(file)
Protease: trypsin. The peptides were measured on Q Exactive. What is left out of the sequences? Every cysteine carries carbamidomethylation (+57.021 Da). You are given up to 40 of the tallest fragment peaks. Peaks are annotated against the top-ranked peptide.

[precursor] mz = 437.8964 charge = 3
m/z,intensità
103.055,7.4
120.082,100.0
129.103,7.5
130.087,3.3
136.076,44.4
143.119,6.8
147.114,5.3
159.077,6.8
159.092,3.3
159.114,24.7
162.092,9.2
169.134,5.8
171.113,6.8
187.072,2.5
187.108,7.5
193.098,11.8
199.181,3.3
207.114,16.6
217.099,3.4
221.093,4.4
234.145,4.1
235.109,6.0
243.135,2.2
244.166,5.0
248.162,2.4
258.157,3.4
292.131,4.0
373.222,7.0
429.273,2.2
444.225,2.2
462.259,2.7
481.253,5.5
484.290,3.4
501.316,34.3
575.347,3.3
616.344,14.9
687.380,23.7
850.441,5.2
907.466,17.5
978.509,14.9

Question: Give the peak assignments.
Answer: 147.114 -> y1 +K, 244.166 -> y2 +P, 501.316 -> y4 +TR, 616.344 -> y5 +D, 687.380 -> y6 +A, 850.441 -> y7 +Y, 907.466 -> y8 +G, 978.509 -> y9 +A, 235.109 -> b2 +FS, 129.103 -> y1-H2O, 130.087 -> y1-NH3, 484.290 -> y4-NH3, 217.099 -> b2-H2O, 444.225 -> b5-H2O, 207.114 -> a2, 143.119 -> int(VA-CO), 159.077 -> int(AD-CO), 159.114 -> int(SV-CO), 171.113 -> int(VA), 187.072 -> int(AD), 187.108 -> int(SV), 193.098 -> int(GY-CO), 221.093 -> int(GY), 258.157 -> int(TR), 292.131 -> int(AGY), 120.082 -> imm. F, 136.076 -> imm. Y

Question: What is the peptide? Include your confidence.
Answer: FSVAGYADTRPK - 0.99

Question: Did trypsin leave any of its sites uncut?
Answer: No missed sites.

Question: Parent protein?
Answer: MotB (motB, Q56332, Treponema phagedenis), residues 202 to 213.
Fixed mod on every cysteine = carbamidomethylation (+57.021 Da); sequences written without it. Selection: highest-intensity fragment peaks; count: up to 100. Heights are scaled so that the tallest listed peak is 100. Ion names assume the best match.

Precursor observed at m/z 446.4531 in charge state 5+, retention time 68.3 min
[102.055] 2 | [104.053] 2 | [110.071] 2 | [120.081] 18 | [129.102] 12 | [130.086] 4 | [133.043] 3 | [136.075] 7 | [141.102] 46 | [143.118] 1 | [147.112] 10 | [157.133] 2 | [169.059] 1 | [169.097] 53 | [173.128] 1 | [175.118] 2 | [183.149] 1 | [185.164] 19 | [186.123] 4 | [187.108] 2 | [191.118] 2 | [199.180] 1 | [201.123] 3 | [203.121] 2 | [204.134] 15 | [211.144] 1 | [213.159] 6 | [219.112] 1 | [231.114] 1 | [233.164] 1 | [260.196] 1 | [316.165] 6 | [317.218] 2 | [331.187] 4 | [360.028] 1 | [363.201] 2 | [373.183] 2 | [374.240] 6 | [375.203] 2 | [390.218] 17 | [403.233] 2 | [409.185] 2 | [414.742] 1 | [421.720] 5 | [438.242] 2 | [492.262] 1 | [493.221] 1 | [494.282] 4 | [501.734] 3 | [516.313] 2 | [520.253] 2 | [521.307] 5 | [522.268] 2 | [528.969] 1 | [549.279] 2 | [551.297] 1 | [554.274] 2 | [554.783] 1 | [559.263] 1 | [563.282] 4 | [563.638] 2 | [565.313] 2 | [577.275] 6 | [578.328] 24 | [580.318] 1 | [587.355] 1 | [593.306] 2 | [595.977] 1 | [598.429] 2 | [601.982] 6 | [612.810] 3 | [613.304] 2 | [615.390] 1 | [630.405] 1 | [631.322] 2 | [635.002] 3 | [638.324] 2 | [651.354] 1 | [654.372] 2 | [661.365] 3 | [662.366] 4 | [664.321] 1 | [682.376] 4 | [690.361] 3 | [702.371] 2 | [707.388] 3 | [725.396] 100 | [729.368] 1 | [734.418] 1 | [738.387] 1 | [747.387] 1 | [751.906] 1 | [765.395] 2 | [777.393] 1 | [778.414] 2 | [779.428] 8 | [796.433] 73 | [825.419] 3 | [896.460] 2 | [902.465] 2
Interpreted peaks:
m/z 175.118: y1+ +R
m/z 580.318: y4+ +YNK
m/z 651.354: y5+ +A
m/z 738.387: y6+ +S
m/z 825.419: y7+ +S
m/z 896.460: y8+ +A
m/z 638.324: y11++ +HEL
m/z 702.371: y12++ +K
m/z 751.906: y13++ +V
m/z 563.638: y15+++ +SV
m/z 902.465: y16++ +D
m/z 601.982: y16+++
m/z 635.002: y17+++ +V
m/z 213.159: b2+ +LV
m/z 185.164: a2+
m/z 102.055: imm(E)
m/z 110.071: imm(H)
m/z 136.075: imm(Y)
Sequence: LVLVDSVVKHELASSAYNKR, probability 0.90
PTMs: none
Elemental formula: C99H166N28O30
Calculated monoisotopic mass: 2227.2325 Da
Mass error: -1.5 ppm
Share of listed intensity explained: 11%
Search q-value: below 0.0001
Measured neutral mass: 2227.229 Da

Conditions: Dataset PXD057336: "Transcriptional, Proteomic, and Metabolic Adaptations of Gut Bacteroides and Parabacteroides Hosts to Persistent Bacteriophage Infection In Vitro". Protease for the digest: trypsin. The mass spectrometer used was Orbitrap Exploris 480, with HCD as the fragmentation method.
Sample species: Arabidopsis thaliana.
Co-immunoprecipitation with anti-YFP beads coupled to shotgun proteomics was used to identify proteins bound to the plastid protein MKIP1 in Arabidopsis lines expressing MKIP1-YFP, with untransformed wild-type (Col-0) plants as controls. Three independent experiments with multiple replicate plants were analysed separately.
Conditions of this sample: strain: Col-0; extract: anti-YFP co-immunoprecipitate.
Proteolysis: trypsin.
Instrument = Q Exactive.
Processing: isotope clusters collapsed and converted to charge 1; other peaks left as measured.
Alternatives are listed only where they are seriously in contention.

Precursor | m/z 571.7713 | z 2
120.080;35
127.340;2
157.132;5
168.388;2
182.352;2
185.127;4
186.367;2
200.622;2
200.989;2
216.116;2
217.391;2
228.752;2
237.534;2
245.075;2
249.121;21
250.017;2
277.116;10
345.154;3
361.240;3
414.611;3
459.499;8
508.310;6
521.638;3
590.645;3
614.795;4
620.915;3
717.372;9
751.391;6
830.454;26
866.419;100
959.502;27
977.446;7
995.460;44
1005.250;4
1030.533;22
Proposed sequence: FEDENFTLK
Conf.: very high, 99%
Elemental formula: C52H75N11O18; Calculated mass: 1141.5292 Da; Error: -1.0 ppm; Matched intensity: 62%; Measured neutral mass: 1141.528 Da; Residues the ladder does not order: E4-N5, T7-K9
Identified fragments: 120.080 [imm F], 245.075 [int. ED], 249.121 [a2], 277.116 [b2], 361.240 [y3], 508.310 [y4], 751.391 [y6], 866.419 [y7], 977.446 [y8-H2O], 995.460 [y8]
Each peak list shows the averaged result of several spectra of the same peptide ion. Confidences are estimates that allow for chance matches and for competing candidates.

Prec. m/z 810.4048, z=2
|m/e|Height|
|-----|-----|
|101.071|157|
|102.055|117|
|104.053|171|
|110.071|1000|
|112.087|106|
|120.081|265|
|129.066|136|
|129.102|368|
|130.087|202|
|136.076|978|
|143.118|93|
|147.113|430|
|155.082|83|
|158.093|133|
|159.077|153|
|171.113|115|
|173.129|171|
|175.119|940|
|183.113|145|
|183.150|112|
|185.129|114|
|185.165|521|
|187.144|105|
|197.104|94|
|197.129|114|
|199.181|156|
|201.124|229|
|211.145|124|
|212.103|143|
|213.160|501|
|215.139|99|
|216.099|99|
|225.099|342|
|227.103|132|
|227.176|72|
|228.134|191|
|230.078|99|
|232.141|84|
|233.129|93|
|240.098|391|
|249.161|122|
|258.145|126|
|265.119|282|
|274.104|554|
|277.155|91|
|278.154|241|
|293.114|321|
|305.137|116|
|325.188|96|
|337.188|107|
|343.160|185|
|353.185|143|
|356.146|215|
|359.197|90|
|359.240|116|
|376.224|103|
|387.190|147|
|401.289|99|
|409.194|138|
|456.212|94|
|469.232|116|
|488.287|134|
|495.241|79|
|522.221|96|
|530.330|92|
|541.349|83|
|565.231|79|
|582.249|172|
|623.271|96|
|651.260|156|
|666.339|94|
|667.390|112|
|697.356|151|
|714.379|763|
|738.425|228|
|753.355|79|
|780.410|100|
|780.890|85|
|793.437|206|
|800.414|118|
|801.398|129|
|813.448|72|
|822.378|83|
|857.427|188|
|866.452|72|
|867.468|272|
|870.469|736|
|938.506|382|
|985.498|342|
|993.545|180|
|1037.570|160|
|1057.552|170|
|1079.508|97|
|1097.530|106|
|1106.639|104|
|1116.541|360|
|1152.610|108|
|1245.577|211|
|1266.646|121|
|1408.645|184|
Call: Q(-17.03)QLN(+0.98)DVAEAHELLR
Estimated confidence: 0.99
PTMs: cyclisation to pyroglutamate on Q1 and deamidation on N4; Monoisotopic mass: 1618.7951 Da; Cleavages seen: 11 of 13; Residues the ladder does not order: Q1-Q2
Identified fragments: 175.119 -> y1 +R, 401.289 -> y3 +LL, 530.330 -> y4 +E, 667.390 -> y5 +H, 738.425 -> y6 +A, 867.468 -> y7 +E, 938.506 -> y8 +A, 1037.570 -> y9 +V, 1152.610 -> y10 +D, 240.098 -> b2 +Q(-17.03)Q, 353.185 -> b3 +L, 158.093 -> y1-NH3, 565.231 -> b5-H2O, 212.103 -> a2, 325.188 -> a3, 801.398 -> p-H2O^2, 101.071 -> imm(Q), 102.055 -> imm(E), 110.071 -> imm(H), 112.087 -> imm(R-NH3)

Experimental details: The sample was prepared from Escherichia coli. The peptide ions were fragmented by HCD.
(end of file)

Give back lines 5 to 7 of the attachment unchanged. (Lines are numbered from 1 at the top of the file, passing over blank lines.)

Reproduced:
120.082,100.0
129.103,7.5
130.087,3.3